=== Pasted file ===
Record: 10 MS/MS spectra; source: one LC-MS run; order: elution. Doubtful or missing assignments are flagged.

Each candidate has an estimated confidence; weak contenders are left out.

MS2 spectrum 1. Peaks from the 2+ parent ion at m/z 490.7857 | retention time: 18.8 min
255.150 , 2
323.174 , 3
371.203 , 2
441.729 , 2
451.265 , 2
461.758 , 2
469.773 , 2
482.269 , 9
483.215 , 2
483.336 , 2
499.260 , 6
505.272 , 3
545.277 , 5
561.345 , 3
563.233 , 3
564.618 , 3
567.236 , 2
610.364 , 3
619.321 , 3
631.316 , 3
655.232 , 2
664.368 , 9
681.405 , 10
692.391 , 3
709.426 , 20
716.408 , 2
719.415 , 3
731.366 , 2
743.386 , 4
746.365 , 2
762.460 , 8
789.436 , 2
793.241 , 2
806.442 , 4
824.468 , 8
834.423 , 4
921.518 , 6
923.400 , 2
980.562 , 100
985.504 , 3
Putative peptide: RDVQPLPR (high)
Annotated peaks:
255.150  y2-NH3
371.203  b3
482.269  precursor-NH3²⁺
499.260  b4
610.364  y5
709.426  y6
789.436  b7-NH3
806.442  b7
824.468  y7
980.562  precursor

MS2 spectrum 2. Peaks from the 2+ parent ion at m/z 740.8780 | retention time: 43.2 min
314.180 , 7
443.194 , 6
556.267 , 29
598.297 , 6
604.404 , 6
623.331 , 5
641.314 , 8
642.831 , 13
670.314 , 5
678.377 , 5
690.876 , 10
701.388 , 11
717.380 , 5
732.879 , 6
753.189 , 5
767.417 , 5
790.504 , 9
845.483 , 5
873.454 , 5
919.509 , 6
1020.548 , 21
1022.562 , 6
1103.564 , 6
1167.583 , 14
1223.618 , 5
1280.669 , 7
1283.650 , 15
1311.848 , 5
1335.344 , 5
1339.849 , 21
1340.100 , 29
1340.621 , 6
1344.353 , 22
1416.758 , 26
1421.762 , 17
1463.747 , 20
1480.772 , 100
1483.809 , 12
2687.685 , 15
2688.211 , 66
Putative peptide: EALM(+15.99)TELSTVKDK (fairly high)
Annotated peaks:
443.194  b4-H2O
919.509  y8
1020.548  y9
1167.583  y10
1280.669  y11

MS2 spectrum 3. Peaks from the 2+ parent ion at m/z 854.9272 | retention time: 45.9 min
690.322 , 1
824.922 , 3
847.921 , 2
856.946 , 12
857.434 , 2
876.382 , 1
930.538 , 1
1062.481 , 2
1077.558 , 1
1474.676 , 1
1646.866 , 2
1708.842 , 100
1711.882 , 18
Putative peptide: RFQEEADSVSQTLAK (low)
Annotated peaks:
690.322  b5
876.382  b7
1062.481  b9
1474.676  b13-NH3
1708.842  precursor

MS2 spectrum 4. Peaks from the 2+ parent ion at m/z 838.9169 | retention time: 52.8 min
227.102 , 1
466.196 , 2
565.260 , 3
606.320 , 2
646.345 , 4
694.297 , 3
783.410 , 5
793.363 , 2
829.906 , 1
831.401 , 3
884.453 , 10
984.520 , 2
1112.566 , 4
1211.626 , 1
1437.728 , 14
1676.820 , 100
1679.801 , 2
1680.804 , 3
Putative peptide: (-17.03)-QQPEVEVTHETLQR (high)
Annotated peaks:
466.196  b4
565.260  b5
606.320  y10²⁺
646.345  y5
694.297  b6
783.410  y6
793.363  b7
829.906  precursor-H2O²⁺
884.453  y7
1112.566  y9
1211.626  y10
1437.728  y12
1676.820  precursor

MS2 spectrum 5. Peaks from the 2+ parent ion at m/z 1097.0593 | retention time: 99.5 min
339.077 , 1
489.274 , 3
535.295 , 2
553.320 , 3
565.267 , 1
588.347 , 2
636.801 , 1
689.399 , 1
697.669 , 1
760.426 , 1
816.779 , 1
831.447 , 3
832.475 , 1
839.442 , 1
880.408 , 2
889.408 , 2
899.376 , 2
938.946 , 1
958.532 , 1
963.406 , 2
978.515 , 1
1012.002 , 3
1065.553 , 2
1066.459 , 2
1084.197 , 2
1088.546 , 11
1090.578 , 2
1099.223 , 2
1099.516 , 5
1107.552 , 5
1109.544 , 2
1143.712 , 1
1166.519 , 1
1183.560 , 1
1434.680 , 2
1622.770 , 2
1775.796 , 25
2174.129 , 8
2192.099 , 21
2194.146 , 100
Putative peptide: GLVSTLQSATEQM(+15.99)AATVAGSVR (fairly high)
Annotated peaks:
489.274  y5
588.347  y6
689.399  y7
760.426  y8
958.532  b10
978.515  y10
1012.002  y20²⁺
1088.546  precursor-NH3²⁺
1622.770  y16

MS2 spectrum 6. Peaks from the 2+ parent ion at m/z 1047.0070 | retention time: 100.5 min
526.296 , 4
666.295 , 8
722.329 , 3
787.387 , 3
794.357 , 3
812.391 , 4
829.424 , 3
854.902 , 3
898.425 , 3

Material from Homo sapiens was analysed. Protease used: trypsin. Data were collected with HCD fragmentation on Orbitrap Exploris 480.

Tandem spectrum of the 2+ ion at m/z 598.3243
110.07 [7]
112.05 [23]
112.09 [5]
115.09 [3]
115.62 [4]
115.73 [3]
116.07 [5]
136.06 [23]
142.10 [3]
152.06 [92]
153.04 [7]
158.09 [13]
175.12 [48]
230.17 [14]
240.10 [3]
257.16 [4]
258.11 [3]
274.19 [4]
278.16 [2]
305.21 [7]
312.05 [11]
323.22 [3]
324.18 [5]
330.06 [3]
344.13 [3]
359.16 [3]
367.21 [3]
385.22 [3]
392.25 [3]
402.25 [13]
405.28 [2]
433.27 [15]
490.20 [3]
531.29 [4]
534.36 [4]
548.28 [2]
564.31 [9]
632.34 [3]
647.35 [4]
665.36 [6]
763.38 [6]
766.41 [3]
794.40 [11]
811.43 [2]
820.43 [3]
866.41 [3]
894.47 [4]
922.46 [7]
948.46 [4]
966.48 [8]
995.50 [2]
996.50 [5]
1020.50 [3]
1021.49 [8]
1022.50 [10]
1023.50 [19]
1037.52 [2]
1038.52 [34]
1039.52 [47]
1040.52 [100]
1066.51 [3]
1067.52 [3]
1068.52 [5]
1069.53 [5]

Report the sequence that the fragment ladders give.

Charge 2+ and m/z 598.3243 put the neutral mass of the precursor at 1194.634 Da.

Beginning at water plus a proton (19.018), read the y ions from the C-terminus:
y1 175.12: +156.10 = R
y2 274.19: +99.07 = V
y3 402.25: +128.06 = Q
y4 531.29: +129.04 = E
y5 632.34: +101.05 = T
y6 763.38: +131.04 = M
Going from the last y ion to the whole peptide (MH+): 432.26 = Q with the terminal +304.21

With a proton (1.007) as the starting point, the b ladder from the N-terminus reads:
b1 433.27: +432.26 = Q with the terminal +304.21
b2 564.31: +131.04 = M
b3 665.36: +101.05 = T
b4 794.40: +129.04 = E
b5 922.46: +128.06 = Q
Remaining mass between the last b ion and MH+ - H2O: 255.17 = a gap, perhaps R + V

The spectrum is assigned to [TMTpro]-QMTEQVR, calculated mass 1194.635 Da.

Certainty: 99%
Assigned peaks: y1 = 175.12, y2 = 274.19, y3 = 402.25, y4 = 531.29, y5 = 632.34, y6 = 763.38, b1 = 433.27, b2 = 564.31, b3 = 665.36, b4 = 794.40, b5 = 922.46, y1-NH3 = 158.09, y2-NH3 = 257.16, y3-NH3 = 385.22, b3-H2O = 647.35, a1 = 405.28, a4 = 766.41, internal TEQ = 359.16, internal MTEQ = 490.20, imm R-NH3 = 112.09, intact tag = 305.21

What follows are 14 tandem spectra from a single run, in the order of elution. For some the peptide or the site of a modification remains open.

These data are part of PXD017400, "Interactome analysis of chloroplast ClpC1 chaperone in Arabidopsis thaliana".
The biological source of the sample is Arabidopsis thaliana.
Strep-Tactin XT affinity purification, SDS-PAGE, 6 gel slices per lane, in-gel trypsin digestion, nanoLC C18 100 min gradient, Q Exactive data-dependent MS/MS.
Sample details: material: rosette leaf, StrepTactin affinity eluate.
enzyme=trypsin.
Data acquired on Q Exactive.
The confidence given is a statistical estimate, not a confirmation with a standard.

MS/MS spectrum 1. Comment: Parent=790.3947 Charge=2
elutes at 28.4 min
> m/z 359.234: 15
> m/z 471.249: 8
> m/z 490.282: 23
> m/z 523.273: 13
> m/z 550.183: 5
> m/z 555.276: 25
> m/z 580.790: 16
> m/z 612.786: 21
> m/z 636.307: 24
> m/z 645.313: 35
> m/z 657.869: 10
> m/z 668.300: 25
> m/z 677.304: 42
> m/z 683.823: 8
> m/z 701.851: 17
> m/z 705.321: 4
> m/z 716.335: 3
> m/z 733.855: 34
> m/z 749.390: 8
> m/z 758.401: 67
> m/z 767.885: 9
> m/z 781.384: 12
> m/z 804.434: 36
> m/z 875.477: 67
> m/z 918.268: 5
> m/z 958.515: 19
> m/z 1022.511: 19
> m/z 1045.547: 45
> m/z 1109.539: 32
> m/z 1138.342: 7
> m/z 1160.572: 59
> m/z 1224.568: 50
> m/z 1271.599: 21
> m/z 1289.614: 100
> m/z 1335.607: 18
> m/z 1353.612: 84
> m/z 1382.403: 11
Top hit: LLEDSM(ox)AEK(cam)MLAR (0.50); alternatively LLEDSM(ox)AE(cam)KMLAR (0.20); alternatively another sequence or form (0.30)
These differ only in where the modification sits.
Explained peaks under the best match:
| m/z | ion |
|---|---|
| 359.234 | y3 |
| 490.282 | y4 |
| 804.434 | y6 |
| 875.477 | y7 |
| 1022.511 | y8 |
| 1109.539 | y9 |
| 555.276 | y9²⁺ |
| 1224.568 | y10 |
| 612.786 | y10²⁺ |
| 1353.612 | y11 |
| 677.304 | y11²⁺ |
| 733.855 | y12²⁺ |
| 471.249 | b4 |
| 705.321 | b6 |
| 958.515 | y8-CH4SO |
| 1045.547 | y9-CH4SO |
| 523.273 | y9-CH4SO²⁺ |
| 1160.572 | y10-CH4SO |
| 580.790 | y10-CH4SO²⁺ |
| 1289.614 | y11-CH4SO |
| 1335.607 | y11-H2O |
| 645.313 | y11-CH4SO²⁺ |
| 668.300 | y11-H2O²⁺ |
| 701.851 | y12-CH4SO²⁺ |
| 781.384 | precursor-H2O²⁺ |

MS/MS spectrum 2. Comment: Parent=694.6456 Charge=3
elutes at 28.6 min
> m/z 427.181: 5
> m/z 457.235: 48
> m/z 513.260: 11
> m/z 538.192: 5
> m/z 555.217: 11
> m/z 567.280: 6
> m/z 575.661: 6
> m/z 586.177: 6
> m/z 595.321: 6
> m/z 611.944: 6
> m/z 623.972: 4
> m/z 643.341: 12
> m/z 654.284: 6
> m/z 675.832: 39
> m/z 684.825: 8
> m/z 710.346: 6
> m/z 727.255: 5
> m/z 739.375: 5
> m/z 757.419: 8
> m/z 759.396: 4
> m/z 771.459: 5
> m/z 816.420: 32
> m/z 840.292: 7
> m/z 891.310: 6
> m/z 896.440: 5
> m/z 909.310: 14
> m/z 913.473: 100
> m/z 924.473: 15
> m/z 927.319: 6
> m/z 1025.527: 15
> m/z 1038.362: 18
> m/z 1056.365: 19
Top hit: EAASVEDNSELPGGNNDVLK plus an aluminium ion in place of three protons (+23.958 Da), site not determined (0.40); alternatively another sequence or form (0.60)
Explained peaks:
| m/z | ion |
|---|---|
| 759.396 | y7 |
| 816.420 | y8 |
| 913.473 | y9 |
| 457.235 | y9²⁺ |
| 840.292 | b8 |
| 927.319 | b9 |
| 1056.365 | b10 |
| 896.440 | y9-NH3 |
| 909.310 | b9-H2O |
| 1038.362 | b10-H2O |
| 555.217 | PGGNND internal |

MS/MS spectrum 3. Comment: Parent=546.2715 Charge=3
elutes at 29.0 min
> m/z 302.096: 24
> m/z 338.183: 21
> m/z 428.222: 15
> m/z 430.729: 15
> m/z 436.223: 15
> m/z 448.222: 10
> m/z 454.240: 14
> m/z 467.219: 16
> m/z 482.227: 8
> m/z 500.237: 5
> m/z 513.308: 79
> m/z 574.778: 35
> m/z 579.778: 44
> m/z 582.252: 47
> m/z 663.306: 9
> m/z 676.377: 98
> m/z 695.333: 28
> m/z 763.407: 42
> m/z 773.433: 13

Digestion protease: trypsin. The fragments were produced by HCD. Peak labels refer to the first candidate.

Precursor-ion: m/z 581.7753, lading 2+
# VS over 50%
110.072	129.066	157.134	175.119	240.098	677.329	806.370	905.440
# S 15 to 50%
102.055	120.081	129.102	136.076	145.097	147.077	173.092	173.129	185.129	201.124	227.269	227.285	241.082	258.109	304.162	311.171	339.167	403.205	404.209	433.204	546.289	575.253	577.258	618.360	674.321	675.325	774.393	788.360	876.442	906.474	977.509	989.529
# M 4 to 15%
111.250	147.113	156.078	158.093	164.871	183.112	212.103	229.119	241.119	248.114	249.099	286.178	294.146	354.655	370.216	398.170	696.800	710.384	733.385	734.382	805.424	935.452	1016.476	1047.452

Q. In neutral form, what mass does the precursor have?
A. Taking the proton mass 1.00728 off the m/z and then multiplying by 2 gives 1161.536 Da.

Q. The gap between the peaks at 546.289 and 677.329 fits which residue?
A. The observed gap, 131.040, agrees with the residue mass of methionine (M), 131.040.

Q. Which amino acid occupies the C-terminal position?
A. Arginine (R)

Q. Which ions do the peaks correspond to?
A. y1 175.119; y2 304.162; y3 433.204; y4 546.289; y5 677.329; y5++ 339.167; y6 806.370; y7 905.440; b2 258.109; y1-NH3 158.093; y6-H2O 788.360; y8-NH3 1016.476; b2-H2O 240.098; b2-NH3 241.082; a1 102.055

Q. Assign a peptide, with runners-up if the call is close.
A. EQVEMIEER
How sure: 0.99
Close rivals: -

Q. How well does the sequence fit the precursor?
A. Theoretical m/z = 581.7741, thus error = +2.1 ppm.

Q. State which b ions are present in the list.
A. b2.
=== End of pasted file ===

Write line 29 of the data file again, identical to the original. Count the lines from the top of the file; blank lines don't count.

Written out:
716.408 , 2